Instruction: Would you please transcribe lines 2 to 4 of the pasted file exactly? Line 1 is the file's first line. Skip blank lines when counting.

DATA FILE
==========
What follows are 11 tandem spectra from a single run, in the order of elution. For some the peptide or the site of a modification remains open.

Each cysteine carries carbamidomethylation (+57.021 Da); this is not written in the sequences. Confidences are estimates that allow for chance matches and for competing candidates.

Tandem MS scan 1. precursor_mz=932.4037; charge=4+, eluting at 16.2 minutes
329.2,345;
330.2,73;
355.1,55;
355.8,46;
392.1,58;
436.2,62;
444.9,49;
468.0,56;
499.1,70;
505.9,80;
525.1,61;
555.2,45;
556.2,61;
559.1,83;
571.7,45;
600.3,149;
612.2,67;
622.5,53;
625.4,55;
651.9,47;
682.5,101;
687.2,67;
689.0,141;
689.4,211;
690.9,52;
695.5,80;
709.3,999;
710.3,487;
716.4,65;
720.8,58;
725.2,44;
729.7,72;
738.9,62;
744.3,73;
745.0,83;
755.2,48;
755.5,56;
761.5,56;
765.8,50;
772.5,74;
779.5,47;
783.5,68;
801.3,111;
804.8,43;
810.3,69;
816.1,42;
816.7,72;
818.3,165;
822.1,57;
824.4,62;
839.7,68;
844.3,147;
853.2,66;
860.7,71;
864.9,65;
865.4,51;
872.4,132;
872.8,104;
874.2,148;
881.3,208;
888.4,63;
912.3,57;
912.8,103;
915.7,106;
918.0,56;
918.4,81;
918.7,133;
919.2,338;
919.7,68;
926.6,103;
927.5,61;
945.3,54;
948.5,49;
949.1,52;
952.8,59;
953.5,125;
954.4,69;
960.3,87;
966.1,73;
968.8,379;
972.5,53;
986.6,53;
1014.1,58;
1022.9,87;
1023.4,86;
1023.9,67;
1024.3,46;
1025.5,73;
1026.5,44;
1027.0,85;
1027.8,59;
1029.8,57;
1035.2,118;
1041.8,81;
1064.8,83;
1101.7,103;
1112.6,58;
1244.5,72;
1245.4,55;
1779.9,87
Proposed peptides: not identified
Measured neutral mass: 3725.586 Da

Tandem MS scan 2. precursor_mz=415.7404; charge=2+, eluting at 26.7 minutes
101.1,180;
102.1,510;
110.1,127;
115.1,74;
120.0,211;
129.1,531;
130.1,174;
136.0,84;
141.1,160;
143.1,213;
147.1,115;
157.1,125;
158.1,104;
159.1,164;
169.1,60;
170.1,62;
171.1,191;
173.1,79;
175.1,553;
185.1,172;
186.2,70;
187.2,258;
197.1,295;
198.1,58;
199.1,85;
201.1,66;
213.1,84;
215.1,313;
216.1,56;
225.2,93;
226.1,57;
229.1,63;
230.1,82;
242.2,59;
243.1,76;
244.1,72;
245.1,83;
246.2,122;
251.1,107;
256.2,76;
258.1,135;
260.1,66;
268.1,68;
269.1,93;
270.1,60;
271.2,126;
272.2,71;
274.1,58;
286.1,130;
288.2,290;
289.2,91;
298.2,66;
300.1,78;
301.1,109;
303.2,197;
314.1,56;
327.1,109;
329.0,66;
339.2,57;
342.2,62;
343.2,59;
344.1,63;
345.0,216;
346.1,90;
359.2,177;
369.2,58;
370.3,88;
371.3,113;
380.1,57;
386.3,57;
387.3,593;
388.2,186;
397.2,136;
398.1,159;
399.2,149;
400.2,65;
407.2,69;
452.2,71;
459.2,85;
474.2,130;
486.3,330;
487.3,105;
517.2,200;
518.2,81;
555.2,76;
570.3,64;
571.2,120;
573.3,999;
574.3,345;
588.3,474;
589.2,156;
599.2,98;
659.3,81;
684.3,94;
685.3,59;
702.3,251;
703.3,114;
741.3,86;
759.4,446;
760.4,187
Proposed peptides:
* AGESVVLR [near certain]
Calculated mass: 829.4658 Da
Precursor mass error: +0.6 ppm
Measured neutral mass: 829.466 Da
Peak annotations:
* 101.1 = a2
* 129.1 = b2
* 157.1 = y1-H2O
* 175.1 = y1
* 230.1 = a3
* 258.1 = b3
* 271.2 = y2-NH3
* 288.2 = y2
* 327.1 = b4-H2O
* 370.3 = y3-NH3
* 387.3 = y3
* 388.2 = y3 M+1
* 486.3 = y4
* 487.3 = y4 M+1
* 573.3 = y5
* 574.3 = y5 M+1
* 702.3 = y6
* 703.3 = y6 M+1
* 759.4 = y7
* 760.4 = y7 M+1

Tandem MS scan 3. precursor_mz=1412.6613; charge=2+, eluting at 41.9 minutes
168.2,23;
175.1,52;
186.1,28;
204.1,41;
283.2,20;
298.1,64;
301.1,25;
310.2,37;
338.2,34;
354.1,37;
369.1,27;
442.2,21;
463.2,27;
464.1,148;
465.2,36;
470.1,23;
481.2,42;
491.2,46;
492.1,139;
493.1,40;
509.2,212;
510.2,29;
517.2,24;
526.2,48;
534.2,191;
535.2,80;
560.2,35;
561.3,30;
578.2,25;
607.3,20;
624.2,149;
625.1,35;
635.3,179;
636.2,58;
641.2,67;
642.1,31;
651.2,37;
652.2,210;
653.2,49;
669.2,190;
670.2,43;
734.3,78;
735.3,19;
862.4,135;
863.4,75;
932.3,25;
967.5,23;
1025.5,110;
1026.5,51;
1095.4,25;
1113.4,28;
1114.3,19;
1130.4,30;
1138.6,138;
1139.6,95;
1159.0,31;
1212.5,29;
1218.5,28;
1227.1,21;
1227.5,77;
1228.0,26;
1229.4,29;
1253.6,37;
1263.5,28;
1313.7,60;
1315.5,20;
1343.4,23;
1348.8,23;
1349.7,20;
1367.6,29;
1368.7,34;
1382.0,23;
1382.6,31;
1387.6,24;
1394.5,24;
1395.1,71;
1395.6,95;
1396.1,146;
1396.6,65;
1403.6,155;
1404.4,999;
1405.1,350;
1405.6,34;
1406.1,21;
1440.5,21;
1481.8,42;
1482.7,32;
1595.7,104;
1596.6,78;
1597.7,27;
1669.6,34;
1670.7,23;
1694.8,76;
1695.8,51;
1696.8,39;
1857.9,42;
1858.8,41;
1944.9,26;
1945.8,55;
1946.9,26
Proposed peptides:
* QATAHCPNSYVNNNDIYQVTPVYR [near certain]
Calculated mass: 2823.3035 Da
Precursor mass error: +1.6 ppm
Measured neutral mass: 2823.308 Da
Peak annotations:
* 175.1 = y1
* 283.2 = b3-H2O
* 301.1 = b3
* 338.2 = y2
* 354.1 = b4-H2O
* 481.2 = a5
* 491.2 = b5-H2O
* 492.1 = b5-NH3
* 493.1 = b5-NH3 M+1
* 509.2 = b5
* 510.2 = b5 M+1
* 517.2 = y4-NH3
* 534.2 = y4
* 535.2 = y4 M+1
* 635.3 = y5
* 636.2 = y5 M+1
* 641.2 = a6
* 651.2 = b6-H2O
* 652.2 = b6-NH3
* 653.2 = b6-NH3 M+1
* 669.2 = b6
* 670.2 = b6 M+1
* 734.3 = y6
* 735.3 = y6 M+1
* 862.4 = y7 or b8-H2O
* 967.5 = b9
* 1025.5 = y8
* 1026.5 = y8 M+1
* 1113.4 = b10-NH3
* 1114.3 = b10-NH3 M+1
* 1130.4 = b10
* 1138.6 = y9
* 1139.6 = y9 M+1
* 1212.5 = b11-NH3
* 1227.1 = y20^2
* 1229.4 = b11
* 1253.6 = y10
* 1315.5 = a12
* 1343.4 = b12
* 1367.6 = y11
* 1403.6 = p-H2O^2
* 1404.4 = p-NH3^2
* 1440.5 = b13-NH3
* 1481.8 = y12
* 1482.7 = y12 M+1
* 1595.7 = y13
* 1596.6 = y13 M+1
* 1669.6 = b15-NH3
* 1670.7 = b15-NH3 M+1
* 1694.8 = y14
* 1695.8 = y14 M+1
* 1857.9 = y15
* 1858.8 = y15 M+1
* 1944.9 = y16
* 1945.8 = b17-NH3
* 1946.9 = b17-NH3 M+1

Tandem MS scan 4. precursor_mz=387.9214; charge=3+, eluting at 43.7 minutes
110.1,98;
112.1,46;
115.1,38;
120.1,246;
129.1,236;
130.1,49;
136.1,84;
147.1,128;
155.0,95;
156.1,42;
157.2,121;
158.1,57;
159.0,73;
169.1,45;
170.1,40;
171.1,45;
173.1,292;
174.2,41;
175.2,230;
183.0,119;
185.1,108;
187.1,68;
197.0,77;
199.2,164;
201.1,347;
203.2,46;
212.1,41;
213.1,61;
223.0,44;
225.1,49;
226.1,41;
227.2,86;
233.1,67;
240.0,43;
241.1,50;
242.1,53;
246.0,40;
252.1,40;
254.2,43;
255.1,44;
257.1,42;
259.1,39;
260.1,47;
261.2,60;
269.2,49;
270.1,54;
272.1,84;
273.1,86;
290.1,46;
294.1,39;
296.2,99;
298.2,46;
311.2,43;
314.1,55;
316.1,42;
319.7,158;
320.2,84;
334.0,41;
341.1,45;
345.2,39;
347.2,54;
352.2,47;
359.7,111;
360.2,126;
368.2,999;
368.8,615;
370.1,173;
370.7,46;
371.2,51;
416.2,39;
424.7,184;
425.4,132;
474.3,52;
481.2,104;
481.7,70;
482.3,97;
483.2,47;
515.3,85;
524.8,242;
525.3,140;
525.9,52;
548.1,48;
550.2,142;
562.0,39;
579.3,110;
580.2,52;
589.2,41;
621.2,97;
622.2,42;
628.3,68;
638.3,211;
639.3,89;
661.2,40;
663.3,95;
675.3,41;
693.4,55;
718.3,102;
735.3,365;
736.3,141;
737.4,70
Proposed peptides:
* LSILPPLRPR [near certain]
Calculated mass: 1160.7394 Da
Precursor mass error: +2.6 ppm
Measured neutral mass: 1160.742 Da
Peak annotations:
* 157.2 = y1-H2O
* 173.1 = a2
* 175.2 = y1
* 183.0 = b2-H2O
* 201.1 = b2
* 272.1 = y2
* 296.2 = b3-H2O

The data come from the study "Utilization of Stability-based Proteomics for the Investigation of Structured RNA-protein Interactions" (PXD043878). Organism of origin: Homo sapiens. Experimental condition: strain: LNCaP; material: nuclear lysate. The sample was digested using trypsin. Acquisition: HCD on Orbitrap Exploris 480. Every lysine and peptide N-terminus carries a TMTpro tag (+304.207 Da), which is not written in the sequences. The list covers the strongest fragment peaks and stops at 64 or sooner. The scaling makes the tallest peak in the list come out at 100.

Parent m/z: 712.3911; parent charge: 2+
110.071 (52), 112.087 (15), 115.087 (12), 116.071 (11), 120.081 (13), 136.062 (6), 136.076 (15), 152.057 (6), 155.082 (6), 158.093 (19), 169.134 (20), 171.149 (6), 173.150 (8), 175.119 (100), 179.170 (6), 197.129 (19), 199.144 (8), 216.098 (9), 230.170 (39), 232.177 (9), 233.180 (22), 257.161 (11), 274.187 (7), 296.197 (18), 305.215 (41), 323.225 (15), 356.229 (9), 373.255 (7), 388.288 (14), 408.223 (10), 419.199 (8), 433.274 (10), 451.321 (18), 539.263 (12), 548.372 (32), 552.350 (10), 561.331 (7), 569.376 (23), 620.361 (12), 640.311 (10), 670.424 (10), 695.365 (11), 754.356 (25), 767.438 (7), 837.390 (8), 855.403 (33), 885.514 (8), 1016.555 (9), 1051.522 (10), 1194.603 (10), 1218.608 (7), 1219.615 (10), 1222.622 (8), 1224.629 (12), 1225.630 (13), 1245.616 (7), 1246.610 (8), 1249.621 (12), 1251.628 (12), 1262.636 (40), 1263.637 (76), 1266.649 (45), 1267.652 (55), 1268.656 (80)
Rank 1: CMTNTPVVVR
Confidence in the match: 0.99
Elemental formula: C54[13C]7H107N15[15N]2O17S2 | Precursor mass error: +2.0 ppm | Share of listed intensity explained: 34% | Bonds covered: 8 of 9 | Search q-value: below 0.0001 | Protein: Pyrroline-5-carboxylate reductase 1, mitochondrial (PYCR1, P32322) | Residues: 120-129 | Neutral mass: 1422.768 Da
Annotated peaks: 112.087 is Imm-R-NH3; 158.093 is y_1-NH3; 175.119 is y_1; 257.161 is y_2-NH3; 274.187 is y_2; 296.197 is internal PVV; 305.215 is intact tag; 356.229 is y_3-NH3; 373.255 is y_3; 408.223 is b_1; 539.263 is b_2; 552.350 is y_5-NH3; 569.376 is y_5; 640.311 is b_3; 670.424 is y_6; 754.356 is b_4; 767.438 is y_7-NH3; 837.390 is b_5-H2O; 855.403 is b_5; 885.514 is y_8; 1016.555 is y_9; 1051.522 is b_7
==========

Each cysteine carries carbamidomethylation (+57.021 Da); this is not written in the sequences. Confidences are estimates that allow for chance matches and for competing candidates.

Tandem MS scan 1. precursor_mz=932.4037; charge=4+, eluting at 16.2 minutes
329.2,345;